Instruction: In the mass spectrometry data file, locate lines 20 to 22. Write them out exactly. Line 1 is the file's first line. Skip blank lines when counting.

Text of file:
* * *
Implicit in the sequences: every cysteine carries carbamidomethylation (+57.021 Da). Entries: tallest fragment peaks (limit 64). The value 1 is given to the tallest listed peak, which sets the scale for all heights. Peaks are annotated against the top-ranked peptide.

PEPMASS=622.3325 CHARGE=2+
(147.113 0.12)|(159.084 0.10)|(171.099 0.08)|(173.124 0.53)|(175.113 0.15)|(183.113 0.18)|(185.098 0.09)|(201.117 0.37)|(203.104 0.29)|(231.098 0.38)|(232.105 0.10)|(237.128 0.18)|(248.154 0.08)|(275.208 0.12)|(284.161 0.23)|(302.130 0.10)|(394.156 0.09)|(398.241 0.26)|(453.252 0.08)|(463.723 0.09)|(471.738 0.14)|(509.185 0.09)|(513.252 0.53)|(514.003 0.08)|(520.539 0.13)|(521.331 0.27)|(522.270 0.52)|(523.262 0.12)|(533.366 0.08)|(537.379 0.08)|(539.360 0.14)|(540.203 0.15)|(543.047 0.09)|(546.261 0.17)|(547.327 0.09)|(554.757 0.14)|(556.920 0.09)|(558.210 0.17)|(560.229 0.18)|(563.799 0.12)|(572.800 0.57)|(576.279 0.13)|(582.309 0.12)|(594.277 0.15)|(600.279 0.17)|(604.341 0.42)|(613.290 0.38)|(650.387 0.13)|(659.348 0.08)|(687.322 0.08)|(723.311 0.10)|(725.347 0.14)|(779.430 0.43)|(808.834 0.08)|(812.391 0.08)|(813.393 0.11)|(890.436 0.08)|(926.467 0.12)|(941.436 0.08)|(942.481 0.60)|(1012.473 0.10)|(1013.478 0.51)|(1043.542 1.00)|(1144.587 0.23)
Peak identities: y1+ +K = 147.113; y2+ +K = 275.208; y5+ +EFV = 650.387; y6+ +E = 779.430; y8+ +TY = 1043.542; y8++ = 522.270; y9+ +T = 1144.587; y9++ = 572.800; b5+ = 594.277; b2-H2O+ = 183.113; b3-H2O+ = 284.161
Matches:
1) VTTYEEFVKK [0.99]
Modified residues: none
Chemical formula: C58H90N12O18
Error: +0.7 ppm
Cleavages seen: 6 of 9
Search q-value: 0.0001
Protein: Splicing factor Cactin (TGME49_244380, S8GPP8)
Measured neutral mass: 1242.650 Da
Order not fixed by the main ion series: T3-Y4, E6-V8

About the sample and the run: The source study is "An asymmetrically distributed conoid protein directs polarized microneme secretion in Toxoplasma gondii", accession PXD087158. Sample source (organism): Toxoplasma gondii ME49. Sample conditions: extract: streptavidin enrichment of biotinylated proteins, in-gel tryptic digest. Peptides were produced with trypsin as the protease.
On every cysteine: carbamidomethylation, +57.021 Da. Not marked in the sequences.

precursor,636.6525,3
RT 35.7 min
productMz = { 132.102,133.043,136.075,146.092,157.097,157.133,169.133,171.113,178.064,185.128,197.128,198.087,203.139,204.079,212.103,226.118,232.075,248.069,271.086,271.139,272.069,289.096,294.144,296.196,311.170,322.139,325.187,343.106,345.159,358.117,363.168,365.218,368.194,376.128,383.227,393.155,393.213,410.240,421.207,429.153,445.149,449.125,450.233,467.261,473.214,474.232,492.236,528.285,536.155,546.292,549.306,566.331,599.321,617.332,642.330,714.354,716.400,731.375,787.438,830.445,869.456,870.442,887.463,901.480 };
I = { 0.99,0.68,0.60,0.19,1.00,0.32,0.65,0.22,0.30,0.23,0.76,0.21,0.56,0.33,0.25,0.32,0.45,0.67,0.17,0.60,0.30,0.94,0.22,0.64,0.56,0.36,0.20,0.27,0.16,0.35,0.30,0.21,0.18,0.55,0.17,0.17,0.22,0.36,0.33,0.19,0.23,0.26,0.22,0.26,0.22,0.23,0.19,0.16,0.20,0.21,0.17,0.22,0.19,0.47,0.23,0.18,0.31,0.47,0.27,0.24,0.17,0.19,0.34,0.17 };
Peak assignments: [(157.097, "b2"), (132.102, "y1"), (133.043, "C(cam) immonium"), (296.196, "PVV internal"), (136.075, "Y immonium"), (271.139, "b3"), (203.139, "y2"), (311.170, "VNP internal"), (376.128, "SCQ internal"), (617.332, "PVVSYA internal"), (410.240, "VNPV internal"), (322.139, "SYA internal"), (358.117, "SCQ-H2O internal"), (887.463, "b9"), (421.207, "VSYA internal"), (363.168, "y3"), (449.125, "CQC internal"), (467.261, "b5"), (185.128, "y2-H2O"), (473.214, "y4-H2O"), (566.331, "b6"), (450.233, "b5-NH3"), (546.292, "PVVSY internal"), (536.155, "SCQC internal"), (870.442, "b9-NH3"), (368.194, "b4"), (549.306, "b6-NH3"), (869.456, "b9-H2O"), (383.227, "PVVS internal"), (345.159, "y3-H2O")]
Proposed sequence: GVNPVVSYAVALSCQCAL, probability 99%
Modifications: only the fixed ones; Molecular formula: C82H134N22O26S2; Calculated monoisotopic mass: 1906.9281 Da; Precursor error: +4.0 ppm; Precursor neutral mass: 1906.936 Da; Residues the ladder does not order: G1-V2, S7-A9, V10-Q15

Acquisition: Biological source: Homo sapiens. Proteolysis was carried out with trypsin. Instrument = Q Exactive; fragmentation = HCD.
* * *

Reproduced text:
I = { 0.99,0.68,0.60,0.19,1.00,0.32,0.65,0.22,0.30,0.23,0.76,0.21,0.56,0.33,0.25,0.32,0.45,0.67,0.17,0.60,0.30,0.94,0.22,0.64,0.56,0.36,0.20,0.27,0.16,0.35,0.30,0.21,0.18,0.55,0.17,0.17,0.22,0.36,0.33,0.19,0.23,0.26,0.22,0.26,0.22,0.23,0.19,0.16,0.20,0.21,0.17,0.22,0.19,0.47,0.23,0.18,0.31,0.47,0.27,0.24,0.17,0.19,0.34,0.17 };
Peak assignments: [(157.097, "b2"), (132.102, "y1"), (133.043, "C(cam) immonium"), (296.196, "PVV internal"), (136.075, "Y immonium"), (271.139, "b3"), (203.139, "y2"), (311.170, "VNP internal"), (376.128, "SCQ internal"), (617.332, "PVVSYA internal"), (410.240, "VNPV internal"), (322.139, "SYA internal"), (358.117, "SCQ-H2O internal"), (887.463, "b9"), (421.207, "VSYA internal"), (363.168, "y3"), (449.125, "CQC internal"), (467.261, "b5"), (185.128, "y2-H2O"), (473.214, "y4-H2O"), (566.331, "b6"), (450.233, "b5-NH3"), (546.292, "PVVSY internal"), (536.155, "SCQC internal"), (870.442, "b9-NH3"), (368.194, "b4"), (549.306, "b6-NH3"), (869.456, "b9-H2O"), (383.227, "PVVS internal"), (345.159, "y3-H2O")]
Proposed sequence: GVNPVVSYAVALSCQCAL, probability 99%